Blue Line

Police vehicle designs: Public perceptions and policing implications

April 11, 2024  By Rylan Simpson

Photo: Barrie Police Service

Police vehicles are symbols of pride for many police agencies. Police vehicles are also fundamental to the pursuit of modern policing. As the conduit by which most patrol is conducted, police vehicles provide essential transportation and storage for officers. Not all police vehicles, however, look the same. Some police vehicles are visibly marked via police decaling, whereas other police vehicles are not marked. Some police vehicles are a solid colour, whereas other police vehicles are multi-coloured. Police vehicle designs can impact key police performance measures, such as public detection, public recognition, and public perceptions of police. Empirically examining police vehicles and the perceptual effects of their designs is thus important.


Working with my collaborators from the Barrie Police Service – Chief Rich Johnston, Madison Charman and Viktoria Tumilowicz – we assessed public perceptions of, and preferences toward, police vehicle designs. Using an online survey platform, we asked >3,000 Canadians to first indicate their preferences for various pictured police vehicle designs along seven different outcomes: aggressiveness, approachability, fairness, friendliness, predatoriness, trustworthiness and visibility. Next, we asked participants to freeform describe what they believed to be the most important components of a police vehicle design. Finally, we examined participants’ responses across these different question modalities to identify patterns and themes in the data.


Participants’ close-ended responses revealed a preference for the now former dark blue design of the Barrie Police Service followed by a predominately white design and an all-yellow design. Participants’ open-ended responses revealed a strong preference for police vehicle designs that are highly visible and identifiable. Participants often explained the importance of these components with respect to vehicle equipment and presentation, including colour. Here, for example, participants pointed to the benefit of bright and reflective colours, including yellow. Participants also referenced the image of the police vehicle, emphasising the need for police vehicles to appear approachable and friendly – not militarised.

By maximising the identifiability and visibility of their police vehicles, especially those used for patrol purposes, police agencies may enhance public perceptions of police.



Police vehicles are ubiquitous in modern policing. Most public observations of police occur while officers are occupying police vehicles. The results from our Canadian-based study add to the scholarly understanding of police vehicle designs and their relevance for policing outcomes. Our results also exhibit important implications for policing practice. At an abstract level, our results provide further evidence in support of the power of police vehicle designs for public perceptions. For example, participants overwhelmingly indicated their preference for the use of marked as opposed to non-marked police vehicles. At a more nuanced level, participants consistently argued that marked police vehicles should be highly identifiable and visible, including in all kinds of environments and conditions, and elicit positive messaging where possible.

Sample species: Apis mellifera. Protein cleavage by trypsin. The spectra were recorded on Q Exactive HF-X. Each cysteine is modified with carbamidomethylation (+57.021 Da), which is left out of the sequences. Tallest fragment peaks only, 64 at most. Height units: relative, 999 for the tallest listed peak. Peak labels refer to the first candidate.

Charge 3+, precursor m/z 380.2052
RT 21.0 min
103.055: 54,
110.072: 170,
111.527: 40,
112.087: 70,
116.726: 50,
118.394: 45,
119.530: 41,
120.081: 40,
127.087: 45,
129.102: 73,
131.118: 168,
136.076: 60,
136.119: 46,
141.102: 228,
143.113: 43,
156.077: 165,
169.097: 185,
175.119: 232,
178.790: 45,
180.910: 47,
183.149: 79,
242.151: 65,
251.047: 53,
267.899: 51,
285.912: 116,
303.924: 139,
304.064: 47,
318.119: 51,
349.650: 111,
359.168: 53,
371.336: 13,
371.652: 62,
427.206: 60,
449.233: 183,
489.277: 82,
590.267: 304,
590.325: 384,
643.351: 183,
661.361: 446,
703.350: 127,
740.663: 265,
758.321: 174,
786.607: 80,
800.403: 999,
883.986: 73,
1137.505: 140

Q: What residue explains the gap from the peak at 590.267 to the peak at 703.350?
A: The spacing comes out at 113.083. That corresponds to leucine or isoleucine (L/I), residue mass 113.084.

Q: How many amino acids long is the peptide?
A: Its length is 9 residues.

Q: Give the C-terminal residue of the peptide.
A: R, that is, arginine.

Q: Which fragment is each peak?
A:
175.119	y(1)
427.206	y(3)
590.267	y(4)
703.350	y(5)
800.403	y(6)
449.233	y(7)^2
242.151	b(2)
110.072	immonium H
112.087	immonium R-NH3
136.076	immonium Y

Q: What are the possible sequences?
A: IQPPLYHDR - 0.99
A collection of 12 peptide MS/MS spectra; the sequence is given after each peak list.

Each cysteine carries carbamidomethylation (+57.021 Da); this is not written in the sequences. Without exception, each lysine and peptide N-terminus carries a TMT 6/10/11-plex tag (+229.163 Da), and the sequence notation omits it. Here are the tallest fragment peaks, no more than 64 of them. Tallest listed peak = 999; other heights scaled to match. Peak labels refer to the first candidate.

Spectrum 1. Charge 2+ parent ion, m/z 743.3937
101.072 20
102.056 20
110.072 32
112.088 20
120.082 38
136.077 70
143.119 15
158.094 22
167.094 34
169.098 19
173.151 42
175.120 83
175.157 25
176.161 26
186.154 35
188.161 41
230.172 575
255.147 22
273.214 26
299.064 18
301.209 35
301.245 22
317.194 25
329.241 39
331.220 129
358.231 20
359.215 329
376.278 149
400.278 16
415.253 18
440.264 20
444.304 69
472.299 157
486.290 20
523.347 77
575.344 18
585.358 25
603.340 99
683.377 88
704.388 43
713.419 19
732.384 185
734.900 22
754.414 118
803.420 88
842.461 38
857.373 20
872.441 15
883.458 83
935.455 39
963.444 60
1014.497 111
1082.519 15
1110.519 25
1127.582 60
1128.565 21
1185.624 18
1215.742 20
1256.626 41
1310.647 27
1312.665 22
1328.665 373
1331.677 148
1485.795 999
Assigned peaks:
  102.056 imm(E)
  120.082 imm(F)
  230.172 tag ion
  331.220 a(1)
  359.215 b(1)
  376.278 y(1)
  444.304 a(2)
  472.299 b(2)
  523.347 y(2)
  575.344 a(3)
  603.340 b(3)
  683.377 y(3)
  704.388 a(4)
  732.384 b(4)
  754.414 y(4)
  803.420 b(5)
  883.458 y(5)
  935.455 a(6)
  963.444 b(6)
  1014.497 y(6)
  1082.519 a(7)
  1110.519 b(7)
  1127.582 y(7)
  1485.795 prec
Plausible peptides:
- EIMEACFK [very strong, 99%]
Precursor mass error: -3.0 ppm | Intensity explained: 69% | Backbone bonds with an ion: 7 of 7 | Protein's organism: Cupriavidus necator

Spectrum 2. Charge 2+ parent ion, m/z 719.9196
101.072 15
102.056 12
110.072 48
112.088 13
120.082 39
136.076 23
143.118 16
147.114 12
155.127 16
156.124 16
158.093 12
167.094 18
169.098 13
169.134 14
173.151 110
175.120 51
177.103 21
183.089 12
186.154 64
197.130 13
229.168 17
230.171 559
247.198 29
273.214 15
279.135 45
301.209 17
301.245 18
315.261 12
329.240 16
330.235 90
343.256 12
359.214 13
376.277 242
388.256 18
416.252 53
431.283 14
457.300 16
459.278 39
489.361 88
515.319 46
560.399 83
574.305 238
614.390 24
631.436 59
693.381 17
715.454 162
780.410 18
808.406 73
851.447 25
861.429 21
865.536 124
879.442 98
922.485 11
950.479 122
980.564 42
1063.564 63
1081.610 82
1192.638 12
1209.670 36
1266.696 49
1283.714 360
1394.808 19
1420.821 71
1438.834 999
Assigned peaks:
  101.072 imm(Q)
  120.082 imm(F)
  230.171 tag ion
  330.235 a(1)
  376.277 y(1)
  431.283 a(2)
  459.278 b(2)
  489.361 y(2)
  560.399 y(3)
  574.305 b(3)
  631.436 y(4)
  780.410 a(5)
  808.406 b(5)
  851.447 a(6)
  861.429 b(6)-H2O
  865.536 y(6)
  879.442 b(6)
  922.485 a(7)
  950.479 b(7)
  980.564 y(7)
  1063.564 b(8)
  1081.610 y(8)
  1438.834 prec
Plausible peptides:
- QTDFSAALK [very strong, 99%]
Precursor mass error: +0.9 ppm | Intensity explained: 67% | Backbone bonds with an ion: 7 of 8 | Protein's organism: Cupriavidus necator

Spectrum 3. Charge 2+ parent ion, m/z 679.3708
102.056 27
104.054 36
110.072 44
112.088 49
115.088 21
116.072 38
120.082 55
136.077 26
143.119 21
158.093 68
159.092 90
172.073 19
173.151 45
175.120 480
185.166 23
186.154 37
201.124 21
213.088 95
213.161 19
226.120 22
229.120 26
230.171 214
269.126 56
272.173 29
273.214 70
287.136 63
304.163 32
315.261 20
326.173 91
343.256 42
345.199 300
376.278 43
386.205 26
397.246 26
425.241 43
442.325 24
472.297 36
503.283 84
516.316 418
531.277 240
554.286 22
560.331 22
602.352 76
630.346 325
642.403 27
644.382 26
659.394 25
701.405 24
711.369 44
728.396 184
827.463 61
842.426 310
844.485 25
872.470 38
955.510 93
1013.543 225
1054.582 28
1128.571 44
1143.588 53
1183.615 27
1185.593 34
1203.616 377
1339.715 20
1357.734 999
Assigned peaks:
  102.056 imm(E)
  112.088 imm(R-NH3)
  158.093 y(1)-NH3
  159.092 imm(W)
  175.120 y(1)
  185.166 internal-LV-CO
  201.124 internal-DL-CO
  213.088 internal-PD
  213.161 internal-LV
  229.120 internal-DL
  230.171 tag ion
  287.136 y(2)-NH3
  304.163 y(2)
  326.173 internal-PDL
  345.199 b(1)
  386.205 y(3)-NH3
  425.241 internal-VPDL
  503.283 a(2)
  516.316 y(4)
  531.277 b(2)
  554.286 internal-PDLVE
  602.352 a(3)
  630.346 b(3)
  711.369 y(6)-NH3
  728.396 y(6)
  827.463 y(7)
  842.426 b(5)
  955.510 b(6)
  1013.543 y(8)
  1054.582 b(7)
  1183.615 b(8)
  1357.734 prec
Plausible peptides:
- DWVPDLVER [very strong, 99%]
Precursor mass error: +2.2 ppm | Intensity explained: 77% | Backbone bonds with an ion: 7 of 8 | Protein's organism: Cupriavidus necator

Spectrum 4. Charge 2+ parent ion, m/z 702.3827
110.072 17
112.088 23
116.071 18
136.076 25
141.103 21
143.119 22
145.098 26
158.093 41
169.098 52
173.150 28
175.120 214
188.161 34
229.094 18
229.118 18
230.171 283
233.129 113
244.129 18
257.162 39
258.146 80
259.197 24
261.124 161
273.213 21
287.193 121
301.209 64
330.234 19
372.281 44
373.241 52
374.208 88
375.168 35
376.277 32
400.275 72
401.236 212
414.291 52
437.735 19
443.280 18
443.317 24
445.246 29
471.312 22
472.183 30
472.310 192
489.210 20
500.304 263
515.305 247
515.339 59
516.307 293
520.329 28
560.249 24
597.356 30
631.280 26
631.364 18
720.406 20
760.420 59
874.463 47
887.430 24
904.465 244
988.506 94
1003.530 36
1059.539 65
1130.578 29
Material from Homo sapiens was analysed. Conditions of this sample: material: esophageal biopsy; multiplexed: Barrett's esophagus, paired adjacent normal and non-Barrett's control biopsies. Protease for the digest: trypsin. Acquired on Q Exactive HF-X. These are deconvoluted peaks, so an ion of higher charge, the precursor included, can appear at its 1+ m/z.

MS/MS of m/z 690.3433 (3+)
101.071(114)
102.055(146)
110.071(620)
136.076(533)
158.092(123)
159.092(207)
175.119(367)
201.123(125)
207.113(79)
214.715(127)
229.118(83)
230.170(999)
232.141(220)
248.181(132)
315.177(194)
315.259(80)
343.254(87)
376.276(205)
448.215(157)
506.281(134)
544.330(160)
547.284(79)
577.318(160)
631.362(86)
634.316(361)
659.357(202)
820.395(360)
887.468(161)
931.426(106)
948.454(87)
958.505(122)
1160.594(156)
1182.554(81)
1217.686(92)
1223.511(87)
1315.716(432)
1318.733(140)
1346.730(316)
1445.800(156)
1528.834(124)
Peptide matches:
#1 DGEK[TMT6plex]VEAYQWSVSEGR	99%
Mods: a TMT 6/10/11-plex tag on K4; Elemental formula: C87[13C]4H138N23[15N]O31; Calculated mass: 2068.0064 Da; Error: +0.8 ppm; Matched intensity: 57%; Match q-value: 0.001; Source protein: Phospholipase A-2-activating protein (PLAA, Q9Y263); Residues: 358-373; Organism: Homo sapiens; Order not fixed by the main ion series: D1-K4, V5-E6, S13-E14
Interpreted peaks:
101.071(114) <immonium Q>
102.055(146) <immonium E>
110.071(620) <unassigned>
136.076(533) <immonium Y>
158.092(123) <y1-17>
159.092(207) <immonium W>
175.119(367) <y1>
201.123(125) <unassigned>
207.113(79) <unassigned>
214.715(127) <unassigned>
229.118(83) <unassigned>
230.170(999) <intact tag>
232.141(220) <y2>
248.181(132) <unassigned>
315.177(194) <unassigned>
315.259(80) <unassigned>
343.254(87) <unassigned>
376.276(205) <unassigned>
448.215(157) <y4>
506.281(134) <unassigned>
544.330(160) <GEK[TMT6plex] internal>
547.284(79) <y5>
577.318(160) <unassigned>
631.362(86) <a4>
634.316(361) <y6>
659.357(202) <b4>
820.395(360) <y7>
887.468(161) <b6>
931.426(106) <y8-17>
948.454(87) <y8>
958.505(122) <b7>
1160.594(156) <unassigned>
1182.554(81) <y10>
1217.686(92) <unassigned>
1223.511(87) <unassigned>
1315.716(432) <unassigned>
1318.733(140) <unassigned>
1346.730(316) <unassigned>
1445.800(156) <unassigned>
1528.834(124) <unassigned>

Police agencies wishing to implement the principles of evidence-based policing should be mindful of the appearance of their police vehicles. By maximising the identifiability and visibility of their police vehicles, especially those used for patrol purposes, police agencies may enhance public perceptions of police. By adopting a vehicle design that adheres to these criteria, police agencies may also enhance the safety of occupying officers by reducing the risk of traffic collisions and enhance public compliance by reducing potential concerns about police impersonation. From this perspective, one could argue that the standardisation of a police vehicle design that adheres to these criteria would further bolster the utility of police vehicles.

Evidence to action: The case of the Barrie Police Service

In light of the findings from our study and related studies, the Barrie Police Service recently adopted a new Battenburg vehicle design to be implemented on their police vehicles moving forward. The Barrie Police Service crafted all elements of their new design, which includes lime-yellow and blue checkered blocks on a white vehicle base, with consideration of research. The agency’s hope in implementing this new design is to increase the identifiability and visibility of their officers as well as enhance public perceptions of police – all of which were identified as key priorities among study participants. To our knowledge, this is the first fleet roll-out of a Battenburg police vehicle design in North America.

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Rylan Simpson, Ph.D. is an assistant professor in the School of Criminology at Simon Fraser University. He is an expert in police perception research and has studied the effects of police vehicle aesthetics on public perceptions of police. He has received numerous awards for his policing scholarship and engagement with policing officials. He has recently published his work in Criminology & Public Policy, PLoS ONE, Journal of Experimental Criminology, Journal of Criminal Justice, Crime Science, and Crime & Delinquency.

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